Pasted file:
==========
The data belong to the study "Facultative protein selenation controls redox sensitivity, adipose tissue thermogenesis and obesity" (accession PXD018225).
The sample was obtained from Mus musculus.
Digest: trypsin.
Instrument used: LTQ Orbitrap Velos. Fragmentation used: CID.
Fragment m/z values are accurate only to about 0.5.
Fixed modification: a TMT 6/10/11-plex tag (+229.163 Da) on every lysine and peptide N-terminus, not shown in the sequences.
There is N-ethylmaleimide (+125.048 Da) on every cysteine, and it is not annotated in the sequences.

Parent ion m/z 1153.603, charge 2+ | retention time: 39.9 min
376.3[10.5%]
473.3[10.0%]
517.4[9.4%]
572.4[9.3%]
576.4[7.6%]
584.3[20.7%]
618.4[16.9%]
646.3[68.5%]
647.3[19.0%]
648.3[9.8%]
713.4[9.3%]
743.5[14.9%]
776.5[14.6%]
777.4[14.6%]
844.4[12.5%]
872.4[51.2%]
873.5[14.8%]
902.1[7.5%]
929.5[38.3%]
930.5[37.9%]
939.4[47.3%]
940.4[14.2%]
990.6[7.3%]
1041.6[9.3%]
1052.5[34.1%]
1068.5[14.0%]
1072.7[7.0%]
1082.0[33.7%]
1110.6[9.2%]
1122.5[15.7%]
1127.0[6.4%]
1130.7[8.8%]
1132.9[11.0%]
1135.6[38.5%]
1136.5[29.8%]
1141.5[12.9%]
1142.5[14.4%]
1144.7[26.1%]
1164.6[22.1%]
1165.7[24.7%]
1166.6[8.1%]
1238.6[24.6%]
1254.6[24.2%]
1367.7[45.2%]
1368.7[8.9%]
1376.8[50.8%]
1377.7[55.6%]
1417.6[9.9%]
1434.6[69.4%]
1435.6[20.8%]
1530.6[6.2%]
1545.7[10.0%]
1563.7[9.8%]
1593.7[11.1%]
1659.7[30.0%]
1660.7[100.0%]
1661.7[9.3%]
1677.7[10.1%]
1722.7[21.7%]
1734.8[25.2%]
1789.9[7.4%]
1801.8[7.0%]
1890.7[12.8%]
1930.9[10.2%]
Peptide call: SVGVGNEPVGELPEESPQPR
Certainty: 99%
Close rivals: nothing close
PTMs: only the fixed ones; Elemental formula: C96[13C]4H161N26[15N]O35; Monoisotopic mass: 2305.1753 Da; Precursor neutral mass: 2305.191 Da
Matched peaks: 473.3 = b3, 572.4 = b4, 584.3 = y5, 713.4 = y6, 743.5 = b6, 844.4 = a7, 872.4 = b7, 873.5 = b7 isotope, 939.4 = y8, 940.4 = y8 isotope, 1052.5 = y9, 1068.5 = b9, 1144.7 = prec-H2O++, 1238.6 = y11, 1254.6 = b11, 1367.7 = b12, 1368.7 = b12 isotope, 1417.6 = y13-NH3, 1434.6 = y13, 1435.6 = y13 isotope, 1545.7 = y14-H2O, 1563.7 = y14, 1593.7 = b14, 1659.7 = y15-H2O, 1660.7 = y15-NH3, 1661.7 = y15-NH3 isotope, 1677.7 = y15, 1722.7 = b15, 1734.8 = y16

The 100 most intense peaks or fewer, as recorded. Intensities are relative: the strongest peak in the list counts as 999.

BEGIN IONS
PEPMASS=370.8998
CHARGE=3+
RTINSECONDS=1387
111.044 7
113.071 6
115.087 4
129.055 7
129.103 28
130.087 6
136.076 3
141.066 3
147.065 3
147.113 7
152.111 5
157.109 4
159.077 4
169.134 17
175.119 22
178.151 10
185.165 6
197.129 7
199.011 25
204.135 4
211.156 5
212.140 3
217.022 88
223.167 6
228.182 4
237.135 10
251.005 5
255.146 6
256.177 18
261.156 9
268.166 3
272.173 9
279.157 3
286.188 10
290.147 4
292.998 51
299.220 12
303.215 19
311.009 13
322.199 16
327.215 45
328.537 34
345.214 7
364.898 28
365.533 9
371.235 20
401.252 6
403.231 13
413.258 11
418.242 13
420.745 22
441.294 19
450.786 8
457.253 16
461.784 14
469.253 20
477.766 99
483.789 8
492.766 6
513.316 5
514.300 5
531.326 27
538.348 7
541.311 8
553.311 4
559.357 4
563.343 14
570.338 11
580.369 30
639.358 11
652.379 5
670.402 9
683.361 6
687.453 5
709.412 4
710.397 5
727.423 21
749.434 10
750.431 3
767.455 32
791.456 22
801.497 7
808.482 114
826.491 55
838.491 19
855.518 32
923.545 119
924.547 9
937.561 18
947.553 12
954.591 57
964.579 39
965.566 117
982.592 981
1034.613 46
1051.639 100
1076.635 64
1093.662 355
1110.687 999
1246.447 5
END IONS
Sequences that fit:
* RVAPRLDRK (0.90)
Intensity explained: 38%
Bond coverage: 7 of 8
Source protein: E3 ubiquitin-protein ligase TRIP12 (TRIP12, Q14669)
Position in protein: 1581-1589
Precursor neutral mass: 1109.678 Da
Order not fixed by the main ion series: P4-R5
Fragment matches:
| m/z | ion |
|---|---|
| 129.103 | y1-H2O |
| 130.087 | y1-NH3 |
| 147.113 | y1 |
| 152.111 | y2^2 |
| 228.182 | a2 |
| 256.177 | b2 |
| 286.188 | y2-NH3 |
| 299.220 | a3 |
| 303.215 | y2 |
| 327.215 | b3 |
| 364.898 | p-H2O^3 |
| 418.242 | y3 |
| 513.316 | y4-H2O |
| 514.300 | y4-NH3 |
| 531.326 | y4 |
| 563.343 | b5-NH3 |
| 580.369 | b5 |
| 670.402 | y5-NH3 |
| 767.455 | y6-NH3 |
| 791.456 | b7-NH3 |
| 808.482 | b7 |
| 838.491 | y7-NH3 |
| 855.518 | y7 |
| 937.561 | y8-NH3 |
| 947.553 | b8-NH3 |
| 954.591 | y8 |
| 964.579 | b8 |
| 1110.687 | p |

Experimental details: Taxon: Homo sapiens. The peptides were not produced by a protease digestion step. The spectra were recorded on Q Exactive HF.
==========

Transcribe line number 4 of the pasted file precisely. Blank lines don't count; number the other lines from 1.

Instrument used: LTQ Orbitrap Velos. Fragmentation used: CID.